At this weekend’s Solheim Cup, Becky Newell and her team won’t be holding one of those stiff paddles, arms high in the air, asking for the golf crowd’s absolute silence.
“This is all about the red, white and blue,” said Newell, who is the tournament’s director and a 1983 graduate of Bowling Green State University. “We don’t hold up any ‘Quiet, please’ paddles here. It gets loud; it’s a party atmosphere and the energy can surge around each hole. There are four matches in the morning and four matches in the afternoon, both Saturday and Sunday, and then on Monday the singles matches.”
The Solheim Cup — the biggest international event in women’s professional golf — is this weekend at Inverness Club in Toledo.
Newell ’83 is tournament director for the Solheim Cup, which is expected to bring in more than 150,000 fans to Northwest Ohio.
Newell, who grew up in Maumee, earned a Bachelor of Science in education from BGSU, and has served on the College of Education and Human Development Leadership Council since 2019.
Setting up the Solheim Cup tournament takes about four years of preparation. Newell started coming to Toledo in 2017 and then moved to nearby Monclova Township in January 2019.
The entirety of the tournament will be televised on the Golf Channel and NBC will have two days of coverage.
Connecting with the LPGA
Newell has worked for the LPGA for 11 years. She started with the 2013 Solheim Cup in Colorado and then went to work at the LPGA headquarters in Daytona Beach, Florida. Then, when the Solheim Cup director position opened in 2017, she jumped at the chance — not just for the chance to return to Ohio, though that has its benefits.
“That’s just how it happened,” Newell said. “I would have gone anywhere for it, but it has been a little extra special being back here.”
This isn’t her first connection to the historic Inverness Club or to other pro golf events in the area. She was a volunteer for the 1979 U.S. Open at Inverness, and she volunteered for many years at the Jamie Farr Classic in Sylvania.
When Newell attended BGSU, there wasn’t yet a sport management program, so she majored in education, specializing in K-8. She taught at Ottawa Hills and Maumee Valley Country Day until 1992, when her husband was transferred to Georgia.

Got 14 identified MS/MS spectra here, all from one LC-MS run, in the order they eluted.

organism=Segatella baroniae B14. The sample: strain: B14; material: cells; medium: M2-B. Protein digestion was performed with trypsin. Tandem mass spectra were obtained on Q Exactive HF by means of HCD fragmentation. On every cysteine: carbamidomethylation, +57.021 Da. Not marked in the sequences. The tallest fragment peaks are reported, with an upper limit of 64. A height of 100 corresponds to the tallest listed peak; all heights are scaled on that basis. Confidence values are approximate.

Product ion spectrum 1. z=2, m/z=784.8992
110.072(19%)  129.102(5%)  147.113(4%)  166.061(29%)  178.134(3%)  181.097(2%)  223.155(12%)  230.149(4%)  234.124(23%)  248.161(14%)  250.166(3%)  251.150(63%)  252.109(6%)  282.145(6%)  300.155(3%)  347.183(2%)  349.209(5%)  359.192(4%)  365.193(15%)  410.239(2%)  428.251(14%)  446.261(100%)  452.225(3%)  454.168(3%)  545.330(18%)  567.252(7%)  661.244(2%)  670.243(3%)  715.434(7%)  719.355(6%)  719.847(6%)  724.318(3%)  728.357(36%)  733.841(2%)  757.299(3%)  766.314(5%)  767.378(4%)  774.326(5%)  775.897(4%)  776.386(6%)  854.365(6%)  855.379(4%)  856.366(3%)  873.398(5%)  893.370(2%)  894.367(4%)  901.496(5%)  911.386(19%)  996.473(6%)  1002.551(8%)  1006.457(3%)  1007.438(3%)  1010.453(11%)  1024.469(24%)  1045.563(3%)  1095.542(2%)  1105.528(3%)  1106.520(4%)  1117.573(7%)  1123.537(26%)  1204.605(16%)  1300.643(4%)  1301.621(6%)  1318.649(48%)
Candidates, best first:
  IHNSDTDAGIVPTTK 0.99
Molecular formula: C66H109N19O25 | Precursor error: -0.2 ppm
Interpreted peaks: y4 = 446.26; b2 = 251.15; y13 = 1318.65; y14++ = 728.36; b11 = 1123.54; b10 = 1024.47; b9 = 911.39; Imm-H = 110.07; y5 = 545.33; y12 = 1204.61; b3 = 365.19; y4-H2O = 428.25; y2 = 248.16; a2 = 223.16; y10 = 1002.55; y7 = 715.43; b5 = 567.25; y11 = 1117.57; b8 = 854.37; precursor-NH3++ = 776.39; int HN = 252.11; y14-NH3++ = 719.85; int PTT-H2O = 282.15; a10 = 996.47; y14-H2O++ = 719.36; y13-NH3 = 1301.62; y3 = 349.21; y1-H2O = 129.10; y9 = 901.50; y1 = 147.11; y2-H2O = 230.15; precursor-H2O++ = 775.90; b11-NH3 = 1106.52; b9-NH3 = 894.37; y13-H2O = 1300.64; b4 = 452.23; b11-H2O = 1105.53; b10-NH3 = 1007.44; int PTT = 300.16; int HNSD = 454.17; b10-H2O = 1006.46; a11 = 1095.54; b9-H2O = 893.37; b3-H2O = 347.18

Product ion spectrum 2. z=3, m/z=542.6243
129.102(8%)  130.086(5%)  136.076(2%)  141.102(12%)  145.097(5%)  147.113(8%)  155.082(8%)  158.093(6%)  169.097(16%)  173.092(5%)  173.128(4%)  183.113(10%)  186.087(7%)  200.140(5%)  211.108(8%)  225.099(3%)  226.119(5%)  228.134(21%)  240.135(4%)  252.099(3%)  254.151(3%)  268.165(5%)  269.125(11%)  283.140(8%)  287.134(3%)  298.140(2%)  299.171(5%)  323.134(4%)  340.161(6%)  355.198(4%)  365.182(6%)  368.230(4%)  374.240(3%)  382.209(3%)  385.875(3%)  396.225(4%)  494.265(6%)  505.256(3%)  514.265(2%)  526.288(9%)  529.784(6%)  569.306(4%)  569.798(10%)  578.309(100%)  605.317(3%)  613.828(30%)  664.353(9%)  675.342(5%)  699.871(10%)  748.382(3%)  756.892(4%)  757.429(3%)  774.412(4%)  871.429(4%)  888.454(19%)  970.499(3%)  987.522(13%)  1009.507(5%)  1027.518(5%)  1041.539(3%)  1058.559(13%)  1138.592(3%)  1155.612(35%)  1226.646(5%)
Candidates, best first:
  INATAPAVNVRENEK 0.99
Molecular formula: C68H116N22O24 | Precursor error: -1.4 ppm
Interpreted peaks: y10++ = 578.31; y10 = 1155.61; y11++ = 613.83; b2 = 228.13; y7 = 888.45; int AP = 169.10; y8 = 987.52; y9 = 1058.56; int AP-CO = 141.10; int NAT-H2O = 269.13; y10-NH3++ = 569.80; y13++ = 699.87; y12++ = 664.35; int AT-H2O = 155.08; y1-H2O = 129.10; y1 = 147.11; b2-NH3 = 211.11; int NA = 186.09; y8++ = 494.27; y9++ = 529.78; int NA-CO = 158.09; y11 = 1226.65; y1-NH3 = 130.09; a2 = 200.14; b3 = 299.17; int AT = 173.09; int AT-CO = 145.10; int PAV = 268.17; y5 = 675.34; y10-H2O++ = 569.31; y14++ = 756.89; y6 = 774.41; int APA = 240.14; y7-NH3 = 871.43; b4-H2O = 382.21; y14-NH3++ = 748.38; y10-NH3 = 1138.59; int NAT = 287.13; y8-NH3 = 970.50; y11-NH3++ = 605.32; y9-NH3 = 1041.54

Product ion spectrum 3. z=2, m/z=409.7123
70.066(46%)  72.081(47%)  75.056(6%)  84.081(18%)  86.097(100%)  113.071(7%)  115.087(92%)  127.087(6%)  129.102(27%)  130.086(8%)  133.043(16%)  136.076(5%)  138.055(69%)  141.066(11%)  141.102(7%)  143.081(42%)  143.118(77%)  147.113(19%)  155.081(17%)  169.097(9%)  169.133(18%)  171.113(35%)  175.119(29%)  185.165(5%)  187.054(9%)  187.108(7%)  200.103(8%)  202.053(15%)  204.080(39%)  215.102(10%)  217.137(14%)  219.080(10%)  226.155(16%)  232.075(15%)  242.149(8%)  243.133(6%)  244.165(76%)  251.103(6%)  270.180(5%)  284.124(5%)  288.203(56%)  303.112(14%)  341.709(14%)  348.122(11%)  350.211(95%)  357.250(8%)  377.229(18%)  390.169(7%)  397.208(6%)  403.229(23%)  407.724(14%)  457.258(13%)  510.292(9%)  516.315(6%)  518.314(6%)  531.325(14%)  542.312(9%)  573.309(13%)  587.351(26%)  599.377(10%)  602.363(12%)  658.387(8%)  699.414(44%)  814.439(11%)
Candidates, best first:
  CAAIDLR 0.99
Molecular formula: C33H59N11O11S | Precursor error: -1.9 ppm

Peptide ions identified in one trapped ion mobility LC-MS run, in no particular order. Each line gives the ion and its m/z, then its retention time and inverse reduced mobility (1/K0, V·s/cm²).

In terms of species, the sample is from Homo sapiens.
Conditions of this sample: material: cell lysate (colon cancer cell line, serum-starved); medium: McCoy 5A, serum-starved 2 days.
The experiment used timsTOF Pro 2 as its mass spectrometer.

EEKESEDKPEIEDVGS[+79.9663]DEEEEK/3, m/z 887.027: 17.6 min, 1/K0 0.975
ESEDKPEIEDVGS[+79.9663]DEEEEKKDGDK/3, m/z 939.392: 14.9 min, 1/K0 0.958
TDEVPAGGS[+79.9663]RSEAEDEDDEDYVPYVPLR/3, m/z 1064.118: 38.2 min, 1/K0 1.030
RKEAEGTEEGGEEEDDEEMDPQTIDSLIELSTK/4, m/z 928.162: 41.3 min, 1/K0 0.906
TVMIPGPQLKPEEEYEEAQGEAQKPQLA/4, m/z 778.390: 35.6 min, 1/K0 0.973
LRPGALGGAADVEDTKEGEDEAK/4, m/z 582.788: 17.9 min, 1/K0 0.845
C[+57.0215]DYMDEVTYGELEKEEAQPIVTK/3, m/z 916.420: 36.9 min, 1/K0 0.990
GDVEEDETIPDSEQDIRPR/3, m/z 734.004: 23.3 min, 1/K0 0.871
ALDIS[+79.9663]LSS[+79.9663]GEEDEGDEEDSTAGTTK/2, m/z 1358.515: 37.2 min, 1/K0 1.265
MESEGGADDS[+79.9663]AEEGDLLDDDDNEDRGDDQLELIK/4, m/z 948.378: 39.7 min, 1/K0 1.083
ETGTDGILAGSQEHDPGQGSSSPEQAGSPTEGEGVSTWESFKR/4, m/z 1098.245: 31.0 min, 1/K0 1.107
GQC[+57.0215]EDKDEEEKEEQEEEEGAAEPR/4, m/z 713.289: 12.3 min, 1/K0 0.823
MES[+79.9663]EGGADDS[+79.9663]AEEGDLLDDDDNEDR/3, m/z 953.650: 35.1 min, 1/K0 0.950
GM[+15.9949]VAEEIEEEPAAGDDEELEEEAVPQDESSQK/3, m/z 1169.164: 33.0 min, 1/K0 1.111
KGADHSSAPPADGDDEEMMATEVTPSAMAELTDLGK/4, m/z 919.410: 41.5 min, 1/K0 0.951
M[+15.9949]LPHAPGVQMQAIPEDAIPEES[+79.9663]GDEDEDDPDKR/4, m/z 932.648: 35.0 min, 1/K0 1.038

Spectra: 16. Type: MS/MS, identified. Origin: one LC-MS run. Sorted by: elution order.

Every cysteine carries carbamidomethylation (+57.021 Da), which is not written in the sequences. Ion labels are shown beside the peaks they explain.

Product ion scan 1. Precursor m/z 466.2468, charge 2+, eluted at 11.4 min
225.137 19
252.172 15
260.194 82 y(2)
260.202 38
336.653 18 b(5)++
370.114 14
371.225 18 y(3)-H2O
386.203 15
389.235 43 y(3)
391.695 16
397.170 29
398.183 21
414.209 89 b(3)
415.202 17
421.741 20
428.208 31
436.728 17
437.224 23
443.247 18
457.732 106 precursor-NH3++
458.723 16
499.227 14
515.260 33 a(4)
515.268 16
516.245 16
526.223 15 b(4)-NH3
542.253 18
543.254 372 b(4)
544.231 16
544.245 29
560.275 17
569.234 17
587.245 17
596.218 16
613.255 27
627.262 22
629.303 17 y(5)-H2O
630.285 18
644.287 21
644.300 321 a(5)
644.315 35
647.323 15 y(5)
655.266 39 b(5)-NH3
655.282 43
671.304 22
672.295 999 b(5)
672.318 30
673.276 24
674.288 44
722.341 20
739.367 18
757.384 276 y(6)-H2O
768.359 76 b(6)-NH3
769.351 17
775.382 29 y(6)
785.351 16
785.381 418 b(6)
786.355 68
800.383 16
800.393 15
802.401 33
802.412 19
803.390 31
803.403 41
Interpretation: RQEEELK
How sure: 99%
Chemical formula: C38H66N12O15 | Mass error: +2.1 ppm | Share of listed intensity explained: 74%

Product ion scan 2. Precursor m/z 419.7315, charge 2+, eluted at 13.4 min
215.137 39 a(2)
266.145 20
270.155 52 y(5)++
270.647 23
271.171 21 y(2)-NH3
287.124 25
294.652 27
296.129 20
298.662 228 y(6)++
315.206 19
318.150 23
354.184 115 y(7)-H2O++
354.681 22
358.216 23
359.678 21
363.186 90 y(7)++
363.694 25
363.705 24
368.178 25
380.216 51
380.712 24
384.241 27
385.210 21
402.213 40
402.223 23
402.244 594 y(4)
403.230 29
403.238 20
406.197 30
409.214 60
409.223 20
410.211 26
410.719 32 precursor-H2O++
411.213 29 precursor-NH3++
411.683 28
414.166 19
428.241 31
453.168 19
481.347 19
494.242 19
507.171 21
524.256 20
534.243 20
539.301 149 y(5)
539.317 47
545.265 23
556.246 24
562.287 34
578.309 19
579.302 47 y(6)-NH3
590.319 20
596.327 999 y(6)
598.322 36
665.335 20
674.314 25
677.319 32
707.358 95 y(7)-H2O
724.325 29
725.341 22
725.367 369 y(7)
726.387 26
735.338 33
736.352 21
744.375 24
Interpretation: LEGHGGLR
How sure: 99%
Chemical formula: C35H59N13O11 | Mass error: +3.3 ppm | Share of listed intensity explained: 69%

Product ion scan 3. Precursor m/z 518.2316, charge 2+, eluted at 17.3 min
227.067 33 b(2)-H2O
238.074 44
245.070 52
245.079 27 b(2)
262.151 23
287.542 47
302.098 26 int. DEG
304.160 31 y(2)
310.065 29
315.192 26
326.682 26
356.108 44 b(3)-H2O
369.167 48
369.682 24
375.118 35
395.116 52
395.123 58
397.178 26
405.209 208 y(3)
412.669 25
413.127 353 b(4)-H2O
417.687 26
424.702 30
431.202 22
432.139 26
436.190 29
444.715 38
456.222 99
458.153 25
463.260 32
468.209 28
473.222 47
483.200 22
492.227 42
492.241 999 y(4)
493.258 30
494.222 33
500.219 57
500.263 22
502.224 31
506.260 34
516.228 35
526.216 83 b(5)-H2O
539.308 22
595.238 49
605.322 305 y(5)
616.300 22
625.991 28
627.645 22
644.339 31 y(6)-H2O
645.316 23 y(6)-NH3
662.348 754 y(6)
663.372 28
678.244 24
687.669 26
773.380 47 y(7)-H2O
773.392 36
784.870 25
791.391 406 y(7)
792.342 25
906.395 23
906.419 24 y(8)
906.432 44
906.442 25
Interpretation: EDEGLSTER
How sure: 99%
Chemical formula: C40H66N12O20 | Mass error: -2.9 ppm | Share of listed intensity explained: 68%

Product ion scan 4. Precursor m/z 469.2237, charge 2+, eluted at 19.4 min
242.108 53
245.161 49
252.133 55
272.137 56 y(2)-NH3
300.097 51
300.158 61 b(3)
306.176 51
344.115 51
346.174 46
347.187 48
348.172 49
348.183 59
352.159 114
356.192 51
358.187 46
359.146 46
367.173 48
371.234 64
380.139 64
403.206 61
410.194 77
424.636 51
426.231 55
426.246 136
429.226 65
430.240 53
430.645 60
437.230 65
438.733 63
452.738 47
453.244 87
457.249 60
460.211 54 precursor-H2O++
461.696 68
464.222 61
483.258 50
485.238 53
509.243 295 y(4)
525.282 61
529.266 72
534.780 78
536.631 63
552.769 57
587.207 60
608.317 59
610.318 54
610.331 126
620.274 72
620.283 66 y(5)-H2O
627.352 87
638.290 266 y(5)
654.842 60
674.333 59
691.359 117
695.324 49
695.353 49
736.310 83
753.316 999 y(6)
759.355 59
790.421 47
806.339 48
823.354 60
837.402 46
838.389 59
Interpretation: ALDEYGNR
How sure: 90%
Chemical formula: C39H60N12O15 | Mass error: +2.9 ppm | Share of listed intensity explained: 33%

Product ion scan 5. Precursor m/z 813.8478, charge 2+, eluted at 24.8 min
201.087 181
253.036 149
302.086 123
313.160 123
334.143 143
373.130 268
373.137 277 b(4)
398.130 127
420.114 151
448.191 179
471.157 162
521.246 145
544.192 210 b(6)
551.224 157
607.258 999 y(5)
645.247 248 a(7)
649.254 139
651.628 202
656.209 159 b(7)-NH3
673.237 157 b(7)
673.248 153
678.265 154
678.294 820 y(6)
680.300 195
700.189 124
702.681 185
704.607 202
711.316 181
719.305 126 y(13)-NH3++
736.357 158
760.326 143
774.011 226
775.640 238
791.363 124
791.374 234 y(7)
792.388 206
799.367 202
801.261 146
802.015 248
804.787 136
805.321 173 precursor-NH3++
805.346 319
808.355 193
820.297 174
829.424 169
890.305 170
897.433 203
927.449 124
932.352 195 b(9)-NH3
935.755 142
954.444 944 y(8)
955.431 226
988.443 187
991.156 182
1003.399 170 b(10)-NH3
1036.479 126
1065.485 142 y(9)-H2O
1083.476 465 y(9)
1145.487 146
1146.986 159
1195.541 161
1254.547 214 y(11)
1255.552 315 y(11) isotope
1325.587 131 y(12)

Because she had networked with people in the golf industry while volunteering at the Farr, she had an in to professional golf.
“The LPGA had an office in Marietta, Georgia, when I connected with them — and that kind of started my association with the LPGA,” Newell said. “I worked for a nonprofit, Metro Soft Golf Charities, and we had a tournament, Chick-fil-A Charity Championship, that we ran for almost twelve years out of Atlanta.”
Then she was a race director for a year for a 10K Classic that had Olympic components to it for those who qualified. Next came a stint in China as she ran a men’s Asian tour event in Beijing as a prelude to the Beijing Games in 2008. After she got back to the United States, she took a job as tournament director for IMG in Atlanta.
She helped with the Master’s Tournament in Augusta, Georgia, and then was the tournament director for a PGA event in Florida and another golf event in Texas.
“Ultimately, I ended up with the LPGA in 2011 (and) have been with them ever since and with Solheim Cup roles twice,” said Newell, who was on the business side of the LPGA as well.
A love of events and the game of golf
Newell has always had an interest in sports but didn’t pick up golf until later in life.
“I ran track in high school and at Bowling Green — I’ve always loved sports,” she said. “My dad always tried to get me to play tennis or golf, but I didn’t pick up golf until I met my husband. Let’s just make clear: I’m not a professional, but I love to put on events, and I love the game. I think it’s just something that everybody should learn to play. I wish I would have known that when I was in my 20s.
“Golf is such a great business tool for you to use. There are a lot more things that can get done on a golf course, where you can really get to know people and their personalities.”
BGSU prepared her for a career full of changes
Newell has been working with Ray Schneider, the interim director of the BGSU sports management program.
“I talk to kids students about their career path and make introductions for them to look for jobs,” she said. “As a matter of fact, we have two Bowling Green interns here right now who are working at Solheim Cup.”
Newell said she is still friends with all her BGSU roommates.
“I got to know a lot of people back then,” she said. “The track team used to practice in the ice arena before they did all the remodeling.”
A couple of those players were hockey greats George McFee and Brian MacLellan — “We were all the same age and a lot of us have stayed in contact in the sports world.”
Newell still remembers the phone number to the former Myles Pizza Pub, and recalls all the connections she made as a student.
“I think the biggest thing that I have as a graduate of Bowling Green — and, of course, I didn’t know this right out of college — is to embrace your ties to the university. The people who I met would have never guessed when I left here in ’92 that I would be back here. Staying in contact with people here helped me over the past three years make connections in the area. I’ve always been a big networker. I love to communicate and don’t communicate through email.
“I really do like doing a Zoom call or meeting people in person. That’s what I try to instill in a lot of our younger folks coming out of college — the importance of making that personal connection, and a connection through email just isn’t going to cut it.
“People are pretty important to me and always have been, whether it’s for golf or it’s just my personal life, friends and family. You never know when you might need that friend you met on an airplane or on a golf course.”